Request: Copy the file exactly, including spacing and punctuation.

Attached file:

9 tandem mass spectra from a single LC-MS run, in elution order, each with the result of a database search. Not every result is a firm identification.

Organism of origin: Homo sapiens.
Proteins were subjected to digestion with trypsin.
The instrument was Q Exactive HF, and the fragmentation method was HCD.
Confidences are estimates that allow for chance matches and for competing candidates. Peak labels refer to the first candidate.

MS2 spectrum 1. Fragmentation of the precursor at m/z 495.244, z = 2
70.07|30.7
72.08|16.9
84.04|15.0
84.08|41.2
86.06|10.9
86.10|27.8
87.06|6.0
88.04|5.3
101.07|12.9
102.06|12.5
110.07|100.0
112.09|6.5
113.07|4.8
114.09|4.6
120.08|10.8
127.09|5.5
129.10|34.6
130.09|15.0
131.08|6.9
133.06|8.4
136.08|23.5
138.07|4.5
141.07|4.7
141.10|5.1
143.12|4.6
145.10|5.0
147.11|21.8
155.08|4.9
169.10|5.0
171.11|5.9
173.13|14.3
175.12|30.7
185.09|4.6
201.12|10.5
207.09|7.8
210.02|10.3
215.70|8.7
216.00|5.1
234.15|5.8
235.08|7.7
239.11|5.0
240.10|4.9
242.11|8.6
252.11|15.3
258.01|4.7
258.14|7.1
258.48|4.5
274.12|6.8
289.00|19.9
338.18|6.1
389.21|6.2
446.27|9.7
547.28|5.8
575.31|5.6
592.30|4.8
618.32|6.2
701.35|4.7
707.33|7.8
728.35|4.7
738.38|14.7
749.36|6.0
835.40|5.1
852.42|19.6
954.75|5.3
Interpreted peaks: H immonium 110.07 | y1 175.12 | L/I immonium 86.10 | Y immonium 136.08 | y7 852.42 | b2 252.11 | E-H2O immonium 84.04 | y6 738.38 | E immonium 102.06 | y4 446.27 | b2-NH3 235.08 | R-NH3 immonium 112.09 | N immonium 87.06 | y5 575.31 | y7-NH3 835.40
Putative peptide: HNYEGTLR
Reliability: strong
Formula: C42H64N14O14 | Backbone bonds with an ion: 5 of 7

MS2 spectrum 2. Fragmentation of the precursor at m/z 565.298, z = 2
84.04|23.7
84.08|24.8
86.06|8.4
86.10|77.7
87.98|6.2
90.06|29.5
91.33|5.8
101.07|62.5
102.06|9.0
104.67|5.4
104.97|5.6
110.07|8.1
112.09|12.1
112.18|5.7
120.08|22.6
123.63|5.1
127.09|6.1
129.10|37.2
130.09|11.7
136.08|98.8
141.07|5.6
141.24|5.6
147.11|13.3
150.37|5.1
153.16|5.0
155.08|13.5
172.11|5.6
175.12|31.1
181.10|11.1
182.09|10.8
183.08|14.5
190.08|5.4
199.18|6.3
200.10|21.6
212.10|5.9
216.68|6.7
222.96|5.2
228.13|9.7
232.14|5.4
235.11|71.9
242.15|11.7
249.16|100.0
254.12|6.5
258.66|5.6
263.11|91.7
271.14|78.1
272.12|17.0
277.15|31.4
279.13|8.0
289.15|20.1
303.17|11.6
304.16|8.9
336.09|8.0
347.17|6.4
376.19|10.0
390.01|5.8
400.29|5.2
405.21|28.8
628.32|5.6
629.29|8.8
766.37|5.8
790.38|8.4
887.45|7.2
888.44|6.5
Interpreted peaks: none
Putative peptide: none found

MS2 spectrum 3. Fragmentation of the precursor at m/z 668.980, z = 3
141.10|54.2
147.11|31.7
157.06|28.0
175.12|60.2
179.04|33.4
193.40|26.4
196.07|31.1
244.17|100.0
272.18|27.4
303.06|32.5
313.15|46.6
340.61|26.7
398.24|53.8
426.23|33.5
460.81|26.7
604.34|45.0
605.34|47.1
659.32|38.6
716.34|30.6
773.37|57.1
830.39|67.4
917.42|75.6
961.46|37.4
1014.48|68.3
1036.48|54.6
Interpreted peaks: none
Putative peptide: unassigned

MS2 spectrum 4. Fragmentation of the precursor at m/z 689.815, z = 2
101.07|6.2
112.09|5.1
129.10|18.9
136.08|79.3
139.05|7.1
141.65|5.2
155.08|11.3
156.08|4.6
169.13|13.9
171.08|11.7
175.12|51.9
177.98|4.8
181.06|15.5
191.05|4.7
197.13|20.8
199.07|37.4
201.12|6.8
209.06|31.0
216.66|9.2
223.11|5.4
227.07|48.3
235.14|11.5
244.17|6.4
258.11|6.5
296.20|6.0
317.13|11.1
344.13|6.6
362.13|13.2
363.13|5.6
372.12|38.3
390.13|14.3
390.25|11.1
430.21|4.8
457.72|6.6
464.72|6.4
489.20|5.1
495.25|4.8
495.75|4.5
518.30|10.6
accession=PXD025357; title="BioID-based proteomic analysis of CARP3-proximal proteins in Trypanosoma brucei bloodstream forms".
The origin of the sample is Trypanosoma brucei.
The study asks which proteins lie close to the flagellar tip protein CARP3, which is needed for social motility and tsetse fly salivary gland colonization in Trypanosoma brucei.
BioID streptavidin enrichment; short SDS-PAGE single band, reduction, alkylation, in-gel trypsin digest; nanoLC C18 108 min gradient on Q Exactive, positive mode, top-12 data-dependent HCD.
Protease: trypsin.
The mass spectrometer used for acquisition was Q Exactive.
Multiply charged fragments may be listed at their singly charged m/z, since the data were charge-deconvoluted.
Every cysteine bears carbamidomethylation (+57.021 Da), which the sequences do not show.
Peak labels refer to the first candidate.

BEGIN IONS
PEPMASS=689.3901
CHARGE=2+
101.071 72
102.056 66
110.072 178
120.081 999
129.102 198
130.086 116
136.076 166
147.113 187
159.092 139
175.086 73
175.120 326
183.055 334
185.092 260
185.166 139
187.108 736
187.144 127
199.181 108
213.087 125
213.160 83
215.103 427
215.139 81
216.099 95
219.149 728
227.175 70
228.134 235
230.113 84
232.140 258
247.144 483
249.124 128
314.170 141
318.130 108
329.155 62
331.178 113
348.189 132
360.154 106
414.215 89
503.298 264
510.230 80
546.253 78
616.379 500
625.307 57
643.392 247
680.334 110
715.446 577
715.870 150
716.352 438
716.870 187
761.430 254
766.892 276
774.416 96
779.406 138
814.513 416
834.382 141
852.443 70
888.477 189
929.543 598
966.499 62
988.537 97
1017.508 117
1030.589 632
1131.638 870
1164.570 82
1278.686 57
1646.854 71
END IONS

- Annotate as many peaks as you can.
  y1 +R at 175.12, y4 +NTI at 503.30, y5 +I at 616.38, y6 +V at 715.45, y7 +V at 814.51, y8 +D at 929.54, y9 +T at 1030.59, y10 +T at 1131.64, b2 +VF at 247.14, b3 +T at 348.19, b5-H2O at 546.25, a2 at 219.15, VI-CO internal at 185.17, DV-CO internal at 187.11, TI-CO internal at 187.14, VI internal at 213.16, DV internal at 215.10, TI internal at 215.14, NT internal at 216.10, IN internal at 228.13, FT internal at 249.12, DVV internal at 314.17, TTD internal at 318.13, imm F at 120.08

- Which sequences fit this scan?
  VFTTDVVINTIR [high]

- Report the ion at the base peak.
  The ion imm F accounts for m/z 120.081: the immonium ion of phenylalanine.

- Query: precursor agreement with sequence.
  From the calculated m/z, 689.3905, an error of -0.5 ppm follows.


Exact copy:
9 tandem mass spectra from a single LC-MS run, in elution order, each with the result of a database search. Not every result is a firm identification.

Organism of origin: Homo sapiens.
Proteins were subjected to digestion with trypsin.
The instrument was Q Exactive HF, and the fragmentation method was HCD.
Confidences are estimates that allow for chance matches and for competing candidates. Peak labels refer to the first candidate.

MS2 spectrum 1. Fragmentation of the precursor at m/z 495.244, z = 2
70.07|30.7
72.08|16.9
84.04|15.0
84.08|41.2
86.06|10.9
86.10|27.8
87.06|6.0
88.04|5.3
101.07|12.9
102.06|12.5
110.07|100.0
112.09|6.5
113.07|4.8
114.09|4.6
120.08|10.8
127.09|5.5
129.10|34.6
130.09|15.0
131.08|6.9
133.06|8.4
136.08|23.5
138.07|4.5
141.07|4.7
141.10|5.1
143.12|4.6
145.10|5.0
147.11|21.8
155.08|4.9
169.10|5.0
171.11|5.9
173.13|14.3
175.12|30.7
185.09|4.6
201.12|10.5
207.09|7.8
210.02|10.3
215.70|8.7
216.00|5.1
234.15|5.8
235.08|7.7
239.11|5.0
240.10|4.9
242.11|8.6
252.11|15.3
258.01|4.7
258.14|7.1
258.48|4.5
274.12|6.8
289.00|19.9
338.18|6.1
389.21|6.2
446.27|9.7
547.28|5.8
575.31|5.6
592.30|4.8
618.32|6.2
701.35|4.7
707.33|7.8
728.35|4.7
738.38|14.7
749.36|6.0
835.40|5.1
852.42|19.6
954.75|5.3
Interpreted peaks: H immonium 110.07 | y1 175.12 | L/I immonium 86.10 | Y immonium 136.08 | y7 852.42 | b2 252.11 | E-H2O immonium 84.04 | y6 738.38 | E immonium 102.06 | y4 446.27 | b2-NH3 235.08 | R-NH3 immonium 112.09 | N immonium 87.06 | y5 575.31 | y7-NH3 835.40
Putative peptide: HNYEGTLR
Reliability: strong
Formula: C42H64N14O14 | Backbone bonds with an ion: 5 of 7

MS2 spectrum 2. Fragmentation of the precursor at m/z 565.298, z = 2
84.04|23.7
84.08|24.8
86.06|8.4
86.10|77.7
87.98|6.2
90.06|29.5
91.33|5.8
101.07|62.5
102.06|9.0
104.67|5.4
104.97|5.6
110.07|8.1
112.09|12.1
112.18|5.7
120.08|22.6
123.63|5.1
127.09|6.1
129.10|37.2
130.09|11.7
136.08|98.8
141.07|5.6
141.24|5.6
147.11|13.3
150.37|5.1
153.16|5.0
155.08|13.5
172.11|5.6
175.12|31.1
181.10|11.1
182.09|10.8
183.08|14.5
190.08|5.4
199.18|6.3
200.10|21.6
212.10|5.9
216.68|6.7
222.96|5.2
228.13|9.7
232.14|5.4
235.11|71.9
242.15|11.7
249.16|100.0
254.12|6.5
258.66|5.6
263.11|91.7
271.14|78.1
272.12|17.0
277.15|31.4
279.13|8.0
289.15|20.1
303.17|11.6
304.16|8.9
336.09|8.0
347.17|6.4
376.19|10.0
390.01|5.8
400.29|5.2
405.21|28.8
628.32|5.6
629.29|8.8
766.37|5.8
790.38|8.4
887.45|7.2
888.44|6.5
Interpreted peaks: none
Putative peptide: none found

MS2 spectrum 3. Fragmentation of the precursor at m/z 668.980, z = 3
141.10|54.2
147.11|31.7
157.06|28.0
175.12|60.2
179.04|33.4
193.40|26.4
196.07|31.1
244.17|100.0
272.18|27.4
303.06|32.5
313.15|46.6
340.61|26.7
398.24|53.8
426.23|33.5
460.81|26.7
604.34|45.0
605.34|47.1
659.32|38.6
716.34|30.6
773.37|57.1
830.39|67.4
917.42|75.6
961.46|37.4
1014.48|68.3
1036.48|54.6
Interpreted peaks: none
Putative peptide: unassigned

MS2 spectrum 4. Fragmentation of the precursor at m/z 689.815, z = 2
101.07|6.2
112.09|5.1
129.10|18.9
136.08|79.3
139.05|7.1
141.65|5.2
155.08|11.3
156.08|4.6
169.13|13.9
171.08|11.7
175.12|51.9
177.98|4.8
181.06|15.5
191.05|4.7
197.13|20.8
199.07|37.4
201.12|6.8
209.06|31.0
216.66|9.2
223.11|5.4
227.07|48.3
235.14|11.5
244.17|6.4
258.11|6.5
296.20|6.0
317.13|11.1
344.13|6.6
362.13|13.2
363.13|5.6
372.12|38.3
390.13|14.3
390.25|11.1
430.21|4.8
457.72|6.6
464.72|6.4
489.20|5.1
495.25|4.8
495.75|4.5
518.30|10.6
accession=PXD025357; title="BioID-based proteomic analysis of CARP3-proximal proteins in Trypanosoma brucei bloodstream forms".
The origin of the sample is Trypanosoma brucei.
The study asks which proteins lie close to the flagellar tip protein CARP3, which is needed for social motility and tsetse fly salivary gland colonization in Trypanosoma brucei.
BioID streptavidin enrichment; short SDS-PAGE single band, reduction, alkylation, in-gel trypsin digest; nanoLC C18 108 min gradient on Q Exactive, positive mode, top-12 data-dependent HCD.
Protease: trypsin.
The mass spectrometer used for acquisition was Q Exactive.
Multiply charged fragments may be listed at their singly charged m/z, since the data were charge-deconvoluted.
Every cysteine bears carbamidomethylation (+57.021 Da), which the sequences do not show.
Peak labels refer to the first candidate.

BEGIN IONS
PEPMASS=689.3901
CHARGE=2+
101.071 72
102.056 66
110.072 178
120.081 999
129.102 198
130.086 116
136.076 166
147.113 187
159.092 139
175.086 73
175.120 326
183.055 334
185.092 260
185.166 139
187.108 736
187.144 127
199.181 108
213.087 125
213.160 83
215.103 427
215.139 81
216.099 95
219.149 728
227.175 70
228.134 235
230.113 84
232.140 258
247.144 483
249.124 128
314.170 141
318.130 108
329.155 62
331.178 113
348.189 132
360.154 106
414.215 89
503.298 264
510.230 80
546.253 78
616.379 500
625.307 57
643.392 247
680.334 110
715.446 577
715.870 150
716.352 438
716.870 187
761.430 254
766.892 276
774.416 96
779.406 138
814.513 416
834.382 141
852.443 70
888.477 189
929.543 598
966.499 62
988.537 97
1017.508 117
1030.589 632
1131.638 870
1164.570 82
1278.686 57
1646.854 71
END IONS

- Annotate as many peaks as you can.
  y1 +R at 175.12, y4 +NTI at 503.30, y5 +I at 616.38, y6 +V at 715.45, y7 +V at 814.51, y8 +D at 929.54, y9 +T at 1030.59, y10 +T at 1131.64, b2 +VF at 247.14, b3 +T at 348.19, b5-H2O at 546.25, a2 at 219.15, VI-CO internal at 185.17, DV-CO internal at 187.11, TI-CO internal at 187.14, VI internal at 213.16, DV internal at 215.10, TI internal at 215.14, NT internal at 216.10, IN internal at 228.13, FT internal at 249.12, DVV internal at 314.17, TTD internal at 318.13, imm F at 120.08

- Which sequences fit this scan?
  VFTTDVVINTIR [high]

- Report the ion at the base peak.
  The ion imm F accounts for m/z 120.081: the immonium ion of phenylalanine.

- Query: precursor agreement with sequence.
  From the calculated m/z, 689.3905, an error of -0.5 ppm follows.